AFSOC Airman first in command to gain Sikh religious accommodation waiver

  • Published
  • By 2nd Lt. Janell Venerable
  • 1st Special Operations Wing Public Affairs

Promoting the core values of loyalty, unity, and selfless service; these are the goals of the Sikh American Veterans Alliance (SAVA).

On June 7, 2020, U.S. Air Force Senior Airman Dominic Varriale, a geospatial intelligence analyst with the 11th Special Operations Intelligence Squadron, became the first member of Air Force Special Operations Command to gain a religious accommodations waiver. He accomplished this by way of the SAVA, who helped guide him through the process from start to finish.

The waiver allows for religious accommodations through wear of the Air Force uniform.

“They [the SAVA] sent me Air Force Instruction-approved religious articles of faith such as my operational camouflage pattern-colored turban,” said Varriale, the Long Branch, New Jersey native. “They also made it possible for me to speak to a Gurdwara back in my hometown to get a proper letter of sincerity from a Sikh Temple.”

In addition to support received from the SAVA, Varriale’s direct leadership assisted him through his journey.

“I was able to inform Senior Airman Varriale that his waiver request had been approved, and that he now had the opportunity to openly exercise his religion,” said U.S. Air Force Lt. Col. Brian Lightsey, commander of the 11th SOIS. “His reaction was immediate. It was part relief, part a sense of pride, but most importantly it was evident to everyone in the room that it meant a great deal to him.”

Varriale noted the support of his command when beginning the waiver process, which was initially expected to take up to three years for approval. After the process was reconstructed earlier this year, incorporating new constraints for the waiver, Varriale was able to submit an application directly through his chain of command to be approved by the wing chaplain, which accelerated the process to taking only three months.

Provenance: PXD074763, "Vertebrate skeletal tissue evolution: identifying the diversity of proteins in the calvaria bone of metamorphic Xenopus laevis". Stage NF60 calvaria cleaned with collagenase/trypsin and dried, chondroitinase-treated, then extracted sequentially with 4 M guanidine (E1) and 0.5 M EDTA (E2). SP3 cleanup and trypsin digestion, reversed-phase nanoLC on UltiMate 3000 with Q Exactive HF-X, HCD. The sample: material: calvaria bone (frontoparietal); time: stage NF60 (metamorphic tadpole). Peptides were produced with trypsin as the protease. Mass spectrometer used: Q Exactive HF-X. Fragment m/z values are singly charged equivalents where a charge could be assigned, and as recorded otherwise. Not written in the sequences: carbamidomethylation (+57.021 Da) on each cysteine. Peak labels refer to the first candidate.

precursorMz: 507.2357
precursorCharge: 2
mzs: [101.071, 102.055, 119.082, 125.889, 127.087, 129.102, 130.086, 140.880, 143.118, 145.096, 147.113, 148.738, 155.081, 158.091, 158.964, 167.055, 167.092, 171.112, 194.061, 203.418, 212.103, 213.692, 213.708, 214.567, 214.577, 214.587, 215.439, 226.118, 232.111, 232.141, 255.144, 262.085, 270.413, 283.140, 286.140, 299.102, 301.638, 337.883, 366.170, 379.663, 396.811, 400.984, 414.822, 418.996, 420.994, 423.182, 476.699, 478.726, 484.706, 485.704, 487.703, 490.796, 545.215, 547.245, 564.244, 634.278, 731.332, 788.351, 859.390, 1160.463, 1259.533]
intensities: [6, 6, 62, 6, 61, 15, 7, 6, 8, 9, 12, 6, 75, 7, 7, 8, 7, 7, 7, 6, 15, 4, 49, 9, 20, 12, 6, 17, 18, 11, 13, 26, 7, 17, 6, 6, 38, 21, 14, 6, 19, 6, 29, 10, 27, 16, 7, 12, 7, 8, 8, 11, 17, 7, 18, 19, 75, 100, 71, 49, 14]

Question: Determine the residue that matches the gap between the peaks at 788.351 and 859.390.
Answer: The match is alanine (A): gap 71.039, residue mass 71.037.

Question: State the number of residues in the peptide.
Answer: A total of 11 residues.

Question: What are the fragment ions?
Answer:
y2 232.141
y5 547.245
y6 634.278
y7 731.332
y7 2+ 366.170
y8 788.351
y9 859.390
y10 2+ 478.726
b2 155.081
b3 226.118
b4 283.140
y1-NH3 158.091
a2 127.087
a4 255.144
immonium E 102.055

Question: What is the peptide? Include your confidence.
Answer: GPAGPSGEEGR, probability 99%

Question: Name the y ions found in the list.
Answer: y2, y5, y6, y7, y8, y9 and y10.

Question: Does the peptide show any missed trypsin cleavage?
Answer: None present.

"My command has been extremely supportive every step of the way," said Varriale. ”For a long time, the military had a more 'mind your business’ attitude. With recent [diversity focused] changes, there is a much larger interest in my religion and people are not afraid to ask and learn more.”

It was on a trip to New Orleans, Louisiana, in 2019 where he learned of the Sikh faith and began his journey. He spoke with converts in the area where he drew from his military service as it relates to Sikh religious objectives of fighting religious extremism and intolerance and strengthening the military by promoting inclusion and fostering a diverse force.

Varriale grew up as a military brat living in Florida, Tennessee and Peru. His father, a U.S. Army warrant officer, served in roles as a medical evacuation pilot and military intelligence for 14 years. Varriale decided early on he wanted to follow in his father’s footsteps, ultimately committing to an Air Force career as a geospatial intelligence analyst.

Varriale’s focus on research, geography and cultural awareness through his training combined with his personal travels served as inspiration to learn more about religion, leading to finding Sikhism.

"The Sikh values and religion are anti-tyranny and anti-oppression," said Varriale. "Good morals are a huge principle within Sikhism and the Air Force has only doubled-down on it through our core values."

Updates to Air Force Instruction 36-2903, Dress and personal appearance of Air Force personnel, released Feb. 7, 2020, allow Airmen with approved waivers to wear turbans in colors closely resembling headgear for an assigned uniform and includes guidance on hair and beard wear authorized for religious accomendation as long as they are "neat and conservative."

Varriale is proud not only to serve his country as an American Airman but now also doing so with his faith and religious items intact.

"Nothing I do religiously gets in the way of my job which is the American way," said Varriale.

The Air Force encourages religious freedoms of service members as one of four pillars of resiliency to help build and sustain a strong and healthy workplace and community. In addition to promoting one’s own well-being and four pillars, respecting others whose viewpoints differ from them is expected from the total force.

“Since being allowed to fully practice his religion, we have observed a significant increase in his morale and work ethic,” Lightsey noted. “Senior Airman Varriale was always a capable analyst beforehand, but I sincerely believe the practicing of his faith has provided the extra motivation to hone his craft as a mission analyst and continuing to improve as an Airman. I expect him to do great things in the future.”